I‘m listening to two tenors – Philip Lee and Daniel Koek – sing a love duet. It’s O Soave Fanciulla from Puccini’s La Bohème, one of the most performed scenes in the opera repertoire, written for a male and a female voice. In our new English-language version, Rodolfo, a tenor role, meets Lucas, an online hook-up whose friends have given the nickname Mimi, and who is also sung by a tenor.
Having directed a much more conventional Bohème 30 years ago, I was concerned that casting two singers of the same voice type might flatten the colors and dynamics of the duet. But as we rehearse, Daniel’s Rodolfo becomes a confident, boastful figure prone to exaggeration and sentiment, while Phil’s Mimi is a tentative, uneasy presence who ultimately sees himself and the world with more mature eyes than his enthusiastic lover. I realize they actually have very different vocal qualities, which sharpens their distinctive spirits as characters. Two gay men singing some of the world’s most romantic music to each other brings out a vulnerability and honesty in Daniel and Phil as performers, while feeling like a comic transgression of the unwritten rules of opera.
At the end of the rehearsal, which takes place in a tiny room in the West End of London, I look at our website describing this production as a “queer reinvention” of Puccini and wonder, in the light of what’s happening in the rehearsal room , if that’s the right line to take. Phil and Daniel are playing the scene so naturally and easily. It’s a political statement of its own, I suppose, but not the aggressive challenge to heteronormativity that “queering Puccini” might suggest. I call the office and we reword the website.
I was 27 when I first directed La Bohème – for Opera East, a middle-scale touring company. It was my first job as an opera director and I prepared furiously, listening to recordings, reading biographies of Puccini and (never having learned to read music) going over and over the dots until I could follow the score. Once in the rehearsal room, I focused on my relationship with the singers – would they think in the same way as actors I was used to? – and with the conductor, sitting beside me with his baton in the air, a figure I’d never had to contend with as a director of new plays.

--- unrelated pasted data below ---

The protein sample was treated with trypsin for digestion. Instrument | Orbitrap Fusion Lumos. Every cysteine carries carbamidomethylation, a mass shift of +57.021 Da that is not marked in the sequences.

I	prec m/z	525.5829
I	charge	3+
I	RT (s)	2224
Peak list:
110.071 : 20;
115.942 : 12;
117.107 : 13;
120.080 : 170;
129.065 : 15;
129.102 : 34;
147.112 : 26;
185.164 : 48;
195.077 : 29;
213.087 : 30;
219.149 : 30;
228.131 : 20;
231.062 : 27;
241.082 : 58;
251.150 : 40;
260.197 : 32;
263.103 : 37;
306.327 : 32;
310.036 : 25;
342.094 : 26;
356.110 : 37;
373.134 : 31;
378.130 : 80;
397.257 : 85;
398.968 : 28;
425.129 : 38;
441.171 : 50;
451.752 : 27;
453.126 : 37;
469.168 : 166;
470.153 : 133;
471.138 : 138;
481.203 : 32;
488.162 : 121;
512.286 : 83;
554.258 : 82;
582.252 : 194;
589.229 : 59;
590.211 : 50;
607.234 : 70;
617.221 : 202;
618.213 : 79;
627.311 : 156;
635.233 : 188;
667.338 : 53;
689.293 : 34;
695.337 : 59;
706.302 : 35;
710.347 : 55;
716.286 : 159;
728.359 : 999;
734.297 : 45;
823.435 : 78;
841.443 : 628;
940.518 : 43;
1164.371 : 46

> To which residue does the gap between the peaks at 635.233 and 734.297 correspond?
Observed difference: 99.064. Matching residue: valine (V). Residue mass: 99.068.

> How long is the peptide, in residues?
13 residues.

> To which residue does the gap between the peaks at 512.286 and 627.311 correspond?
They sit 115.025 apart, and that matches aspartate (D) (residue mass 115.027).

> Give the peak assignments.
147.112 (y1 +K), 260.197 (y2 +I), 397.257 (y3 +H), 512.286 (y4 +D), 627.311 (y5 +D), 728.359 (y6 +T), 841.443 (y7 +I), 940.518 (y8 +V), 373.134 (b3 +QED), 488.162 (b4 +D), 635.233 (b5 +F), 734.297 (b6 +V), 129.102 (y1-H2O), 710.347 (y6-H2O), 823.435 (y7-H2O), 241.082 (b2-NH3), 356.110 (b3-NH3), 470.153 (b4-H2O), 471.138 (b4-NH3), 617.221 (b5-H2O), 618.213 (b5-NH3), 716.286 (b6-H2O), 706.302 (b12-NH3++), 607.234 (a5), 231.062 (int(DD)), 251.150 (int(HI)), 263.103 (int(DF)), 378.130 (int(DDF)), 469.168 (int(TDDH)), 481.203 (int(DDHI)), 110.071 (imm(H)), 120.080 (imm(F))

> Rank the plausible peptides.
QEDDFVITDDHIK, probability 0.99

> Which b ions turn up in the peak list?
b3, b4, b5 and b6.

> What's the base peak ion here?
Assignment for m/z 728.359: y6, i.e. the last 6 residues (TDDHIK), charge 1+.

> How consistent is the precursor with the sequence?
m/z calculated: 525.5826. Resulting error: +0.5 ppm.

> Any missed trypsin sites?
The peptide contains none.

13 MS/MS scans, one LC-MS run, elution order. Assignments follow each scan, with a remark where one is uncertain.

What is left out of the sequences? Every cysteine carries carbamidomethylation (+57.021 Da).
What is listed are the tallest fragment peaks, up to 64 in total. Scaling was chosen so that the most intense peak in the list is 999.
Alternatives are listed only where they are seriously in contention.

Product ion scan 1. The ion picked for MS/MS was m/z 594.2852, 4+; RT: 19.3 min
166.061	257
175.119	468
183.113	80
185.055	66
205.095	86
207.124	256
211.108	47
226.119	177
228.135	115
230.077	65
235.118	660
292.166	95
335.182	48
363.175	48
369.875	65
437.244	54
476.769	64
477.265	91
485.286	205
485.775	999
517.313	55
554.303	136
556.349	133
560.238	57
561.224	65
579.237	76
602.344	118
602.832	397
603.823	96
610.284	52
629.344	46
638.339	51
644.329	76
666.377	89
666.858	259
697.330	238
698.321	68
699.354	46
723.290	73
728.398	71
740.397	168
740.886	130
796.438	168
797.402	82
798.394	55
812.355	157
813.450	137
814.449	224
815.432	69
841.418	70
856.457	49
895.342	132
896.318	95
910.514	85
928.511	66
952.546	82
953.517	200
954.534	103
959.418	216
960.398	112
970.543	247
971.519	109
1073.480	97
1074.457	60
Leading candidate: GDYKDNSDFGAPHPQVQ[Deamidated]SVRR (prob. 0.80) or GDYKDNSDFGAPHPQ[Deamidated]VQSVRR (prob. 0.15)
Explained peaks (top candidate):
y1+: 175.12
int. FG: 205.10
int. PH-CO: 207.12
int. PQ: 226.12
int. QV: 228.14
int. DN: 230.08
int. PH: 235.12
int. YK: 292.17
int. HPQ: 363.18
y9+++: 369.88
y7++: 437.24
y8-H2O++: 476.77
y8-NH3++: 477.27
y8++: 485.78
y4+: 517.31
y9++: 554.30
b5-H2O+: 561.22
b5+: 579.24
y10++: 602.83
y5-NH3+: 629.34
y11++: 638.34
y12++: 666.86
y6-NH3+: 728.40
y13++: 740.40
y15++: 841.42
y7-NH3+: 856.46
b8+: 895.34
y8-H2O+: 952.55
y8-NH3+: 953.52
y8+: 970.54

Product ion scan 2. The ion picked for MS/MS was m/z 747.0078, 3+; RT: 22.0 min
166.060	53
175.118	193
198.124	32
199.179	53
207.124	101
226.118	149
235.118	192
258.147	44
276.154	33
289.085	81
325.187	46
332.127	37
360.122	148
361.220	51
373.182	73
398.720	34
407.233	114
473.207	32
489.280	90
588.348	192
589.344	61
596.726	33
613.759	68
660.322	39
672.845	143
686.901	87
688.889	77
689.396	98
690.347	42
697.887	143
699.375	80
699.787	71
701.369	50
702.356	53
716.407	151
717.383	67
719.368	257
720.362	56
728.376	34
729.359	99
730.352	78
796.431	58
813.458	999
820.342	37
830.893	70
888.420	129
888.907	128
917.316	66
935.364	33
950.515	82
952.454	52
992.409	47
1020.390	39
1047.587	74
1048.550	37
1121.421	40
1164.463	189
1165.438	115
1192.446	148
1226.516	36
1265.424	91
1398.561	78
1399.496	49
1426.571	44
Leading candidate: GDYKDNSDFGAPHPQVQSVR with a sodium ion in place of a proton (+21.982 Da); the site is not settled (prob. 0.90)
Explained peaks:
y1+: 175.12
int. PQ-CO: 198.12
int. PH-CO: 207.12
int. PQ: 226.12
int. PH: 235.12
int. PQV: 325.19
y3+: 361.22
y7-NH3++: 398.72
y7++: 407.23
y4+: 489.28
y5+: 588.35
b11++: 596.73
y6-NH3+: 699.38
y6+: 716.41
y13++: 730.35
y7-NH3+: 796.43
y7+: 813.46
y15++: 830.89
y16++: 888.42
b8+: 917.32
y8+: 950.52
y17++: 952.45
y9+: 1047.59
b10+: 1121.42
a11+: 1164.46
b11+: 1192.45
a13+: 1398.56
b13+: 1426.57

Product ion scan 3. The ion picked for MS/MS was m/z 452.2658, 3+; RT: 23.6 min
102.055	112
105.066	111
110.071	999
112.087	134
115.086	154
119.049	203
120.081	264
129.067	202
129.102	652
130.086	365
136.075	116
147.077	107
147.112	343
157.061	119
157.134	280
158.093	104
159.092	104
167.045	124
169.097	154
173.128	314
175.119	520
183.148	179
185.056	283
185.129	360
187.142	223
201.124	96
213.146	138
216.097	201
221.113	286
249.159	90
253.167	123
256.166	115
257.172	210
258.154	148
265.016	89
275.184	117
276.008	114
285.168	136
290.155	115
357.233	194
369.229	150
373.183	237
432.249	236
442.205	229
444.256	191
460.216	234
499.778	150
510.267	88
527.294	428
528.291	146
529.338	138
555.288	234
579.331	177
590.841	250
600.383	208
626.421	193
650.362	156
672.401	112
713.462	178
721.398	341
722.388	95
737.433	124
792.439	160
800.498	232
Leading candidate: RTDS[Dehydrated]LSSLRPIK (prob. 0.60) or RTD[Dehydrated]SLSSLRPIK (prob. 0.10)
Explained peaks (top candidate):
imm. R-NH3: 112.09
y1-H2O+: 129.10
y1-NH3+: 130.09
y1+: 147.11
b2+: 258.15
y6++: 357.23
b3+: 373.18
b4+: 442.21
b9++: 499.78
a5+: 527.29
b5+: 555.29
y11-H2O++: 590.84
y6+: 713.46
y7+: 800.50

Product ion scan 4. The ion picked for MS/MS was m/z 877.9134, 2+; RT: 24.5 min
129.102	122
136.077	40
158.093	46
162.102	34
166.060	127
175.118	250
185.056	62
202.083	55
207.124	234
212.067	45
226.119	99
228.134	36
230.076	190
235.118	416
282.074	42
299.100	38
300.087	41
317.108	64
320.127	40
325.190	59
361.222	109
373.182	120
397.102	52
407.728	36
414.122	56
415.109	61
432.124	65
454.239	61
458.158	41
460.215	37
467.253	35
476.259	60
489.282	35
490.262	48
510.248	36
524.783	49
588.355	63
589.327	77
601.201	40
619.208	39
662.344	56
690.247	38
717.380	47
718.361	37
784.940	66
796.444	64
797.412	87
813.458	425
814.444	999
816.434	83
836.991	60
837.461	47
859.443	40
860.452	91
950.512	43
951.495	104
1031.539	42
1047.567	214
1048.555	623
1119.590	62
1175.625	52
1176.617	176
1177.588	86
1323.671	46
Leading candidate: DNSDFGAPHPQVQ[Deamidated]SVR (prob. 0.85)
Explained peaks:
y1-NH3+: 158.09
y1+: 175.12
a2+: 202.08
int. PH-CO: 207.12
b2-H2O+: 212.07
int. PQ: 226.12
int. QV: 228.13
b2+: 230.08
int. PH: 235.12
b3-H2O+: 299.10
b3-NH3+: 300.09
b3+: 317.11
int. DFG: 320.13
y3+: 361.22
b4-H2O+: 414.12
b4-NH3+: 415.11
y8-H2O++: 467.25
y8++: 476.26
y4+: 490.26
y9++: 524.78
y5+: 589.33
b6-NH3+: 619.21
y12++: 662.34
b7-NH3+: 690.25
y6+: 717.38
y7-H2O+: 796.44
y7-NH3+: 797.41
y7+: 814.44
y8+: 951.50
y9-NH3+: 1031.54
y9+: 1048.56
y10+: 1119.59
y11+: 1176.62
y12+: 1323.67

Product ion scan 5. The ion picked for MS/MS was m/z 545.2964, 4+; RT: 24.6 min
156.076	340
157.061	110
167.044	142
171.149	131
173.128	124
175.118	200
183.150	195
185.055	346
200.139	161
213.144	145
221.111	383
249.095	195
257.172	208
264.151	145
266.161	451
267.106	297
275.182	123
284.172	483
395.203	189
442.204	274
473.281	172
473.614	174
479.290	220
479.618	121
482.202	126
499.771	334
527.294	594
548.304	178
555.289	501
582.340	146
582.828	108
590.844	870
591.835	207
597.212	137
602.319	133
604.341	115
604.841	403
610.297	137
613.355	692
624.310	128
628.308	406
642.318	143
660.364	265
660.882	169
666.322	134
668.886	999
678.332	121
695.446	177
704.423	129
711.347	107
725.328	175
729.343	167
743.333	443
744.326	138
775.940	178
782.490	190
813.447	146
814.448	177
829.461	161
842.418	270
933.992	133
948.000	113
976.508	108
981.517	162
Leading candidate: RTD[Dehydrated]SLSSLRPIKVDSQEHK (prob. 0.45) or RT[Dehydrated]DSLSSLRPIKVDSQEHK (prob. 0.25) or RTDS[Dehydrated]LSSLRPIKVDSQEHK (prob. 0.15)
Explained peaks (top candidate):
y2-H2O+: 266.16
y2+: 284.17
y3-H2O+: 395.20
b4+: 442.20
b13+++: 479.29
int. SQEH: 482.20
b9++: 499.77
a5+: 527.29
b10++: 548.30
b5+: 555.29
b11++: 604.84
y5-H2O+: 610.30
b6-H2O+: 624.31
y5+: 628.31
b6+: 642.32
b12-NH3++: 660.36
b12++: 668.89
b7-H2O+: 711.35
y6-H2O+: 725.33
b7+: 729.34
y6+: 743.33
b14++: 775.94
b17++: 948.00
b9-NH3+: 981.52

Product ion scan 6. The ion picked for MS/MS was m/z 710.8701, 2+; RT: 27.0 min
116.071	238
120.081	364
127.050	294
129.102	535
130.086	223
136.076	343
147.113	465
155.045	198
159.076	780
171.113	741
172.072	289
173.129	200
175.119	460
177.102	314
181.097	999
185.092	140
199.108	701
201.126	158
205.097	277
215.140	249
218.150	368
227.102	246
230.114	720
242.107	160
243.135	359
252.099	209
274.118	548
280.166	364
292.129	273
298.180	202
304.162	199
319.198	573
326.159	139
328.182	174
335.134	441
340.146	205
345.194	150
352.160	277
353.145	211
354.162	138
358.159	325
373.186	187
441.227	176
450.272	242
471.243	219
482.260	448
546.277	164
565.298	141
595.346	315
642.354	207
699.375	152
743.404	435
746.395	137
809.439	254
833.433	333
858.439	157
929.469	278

Returning to Puccini now, I see that my 27-year-old self had a lot in common with Rodolfo and Mimi and their bohemian cohort. Back then, I was writing an early unproduced play, fending off demands for late payment of rent in a very shabby flat. Only the year before, I had lost my partner to an Aids-related illness. Why didn’t I see the parallels with Puccini’s story? Too in awe, perhaps, of Bohème’s status as one of the world’s greatest operas, too concerned with understanding the technicalities of the music and the staging.
I realize that, just as I was directing my rather conventional opera, Jonathan Larson was at the New York Theater Workshop, developing his response to La Boheme: the musical Rent. In Puccini, Larson had found a model for a story of his own experience, in a way that I hadn’t. As rehearsals progressed at Opera East, I began to tire of the score: too sentimental, too manipulative for my Generation X sensibility.
Leaving Bohème behind, I turned my hand to writing a new play. A response I thought, at the time, to all that Puccinian sentimentality. But as I return to Mimi and Rodolfo, I see that that play – which proved to be my breakthrough piece, Shopping and Fucking – has all sorts of parallels with Bohème: a group of flatmates struggling to pay the bills; the arrival of a troubled but ultimately doomed newcomer; the hovering presence of the older man with money. Spending time rehearsing a piece – whether aa play or an opera – imprints its shape and motifs on your mind. No surprise then, if the ghosts of Bohème inhabit Shopping and Fucking, even if I was unaware of it as I wrote.
The text and arrangement for our new Bohème is written by Philip Lee, our Mimi, and our musical director, David Eaton. It reduces the piece to four central characters, one gay couple, one straight, as they navigate falling in and out of love and ultimately confronting mortality. Our early preview audiences laugh readily at the comic moments but, as the evening ends, there’s the sound of sobbing and when the house lights come up, I see that I’m surrounded by teary eyes. My own are distinctly moist. Perhaps it’s the intimacy of the venue, perhaps I’ve mellowed with the passage of time. I still have a lingering suspicion that Puccini is sentimental and manipulative – but La Bohème now touches me deeply. I wait until the audience has left and sit alone in the theatre, sobbing.